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Chiles Urges Flexibility for Education In Plan To Eliminate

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Budget Shortfall By Lonnie Harp

Gov. Lawton Chiles told Florida lawmakers last week that he plans to use the state's billion-dollar budget shortfall as a springboard for streamlining and recasting education programs and state government as a whole.

The Governor used his State of the State Address to outline a new role for a leaner state bureaucracy, including a plan to grant local school officials greater autonomy.

Although the state is facing a projected fiscal 1991 budget deficit of $1.4 billion, Mr. Chiles made clear that he would not ask the legislature, which began its session last week, to approve a tax increase.

"We suck it up and use the budget crunch to force the improvements in our delivery of services," he said, describing Florida government as "top-heavy and inefficient."

Mr. Chiles's legislative agenda features a wide range of inexpensive proposals, including education deregulation, changes in the state lottery, and stringent new limits on campaign contributions for state and local offices.3

Moreover, the new Governor argued, his top priority for new spending--a $91-million health-care program for needy families--will also provide long-term savings for the state. "This is the cornerstone of our spending proposal," Mr. Chiles said in describing his ''Healthy Start" initiative. "If you pull it out, our house falls down and it is back to business as usual."

The program would expand health-care services for low-income pregnant women and children. ,/

Sounding a theme similar to one already emphasized this year by another new governor of a Sun Belt megastate, Pete Wilson of California--the principle that prevention is cheaper than treatment--Mr. Chiles said Florida's current budget priorities are "180 degrees out of kilter." (See Education Week, Feb. 6, 1991.) "We are spending most of our money at the back end to try to fix our crisis problems like school dropouts and growing prison populations," Governor Chiles said. "These back-end solutions come too late and cost too much."

Deregulation, Lottery Funding(

The centerpiece of Mr. Chiles's edu cation proposals would allow school districts more flexibility in spending state aid by eliminating categorical programs, returning "supervisory program coordinators'' to the class room, and increasing efforts to equal ize school spending through the state's school-finance program.

To provide a boost in education funding in a tight budget year, Mr. Chiles proposed wringing more money out of the state lottery, which he had made a prime target of criti, cism during his election campaign last year.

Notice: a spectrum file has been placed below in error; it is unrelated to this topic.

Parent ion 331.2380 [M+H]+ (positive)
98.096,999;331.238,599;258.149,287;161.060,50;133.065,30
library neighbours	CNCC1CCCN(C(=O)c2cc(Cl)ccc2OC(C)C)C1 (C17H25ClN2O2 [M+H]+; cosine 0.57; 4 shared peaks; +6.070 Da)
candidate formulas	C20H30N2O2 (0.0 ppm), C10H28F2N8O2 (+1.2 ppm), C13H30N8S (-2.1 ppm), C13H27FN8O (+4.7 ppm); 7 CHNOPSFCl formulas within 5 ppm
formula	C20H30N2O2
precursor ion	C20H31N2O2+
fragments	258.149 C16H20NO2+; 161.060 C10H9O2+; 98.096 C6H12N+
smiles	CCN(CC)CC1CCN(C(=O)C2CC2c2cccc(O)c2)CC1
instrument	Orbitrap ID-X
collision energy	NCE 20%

The Governor's budget plan calls for a permanent decrease in the Lot tery Department's slice of gambling proceeds and elimination of its re serve fund, thus providing a $32- million increase for the schools.

In addition, the budget recom mends that $538 million in lottery proceeds be designated as discre tionary funds for local schools, rath er than be included within other state education spending. Mr. Chiles is also pushing legisla tion aimed at creating an outcome- based assessment for Florida schools.

The education agenda moves the state away from "micromanagement" of schools toward oversight focused on performance, the Governor said.

"Of all the great proviso language and great programs I've written, I can't show you any real results," said Mr. Chiles, a former U.S. sena tor. "Give the government closest to the people the responsibility, then reward or punish them on their results."

Mr. Chiles also offered broad cost- cutting proposals, which he described as "rightsizing" government, that would reduce the salary-and-benefits budgets of all state offices by 5 per cent and then return half of that mon ey for training and employee bonuses designed to improve productivity.

Despite the looming budget short falls, Mr. Chiles said the new direc tion he envisions for state govern ment offers a bright prospect.

"I've read all the pre-session news papers ... and I hear doom and gloom," he told lawmakers. "I have never felt so hopeful in my entire life."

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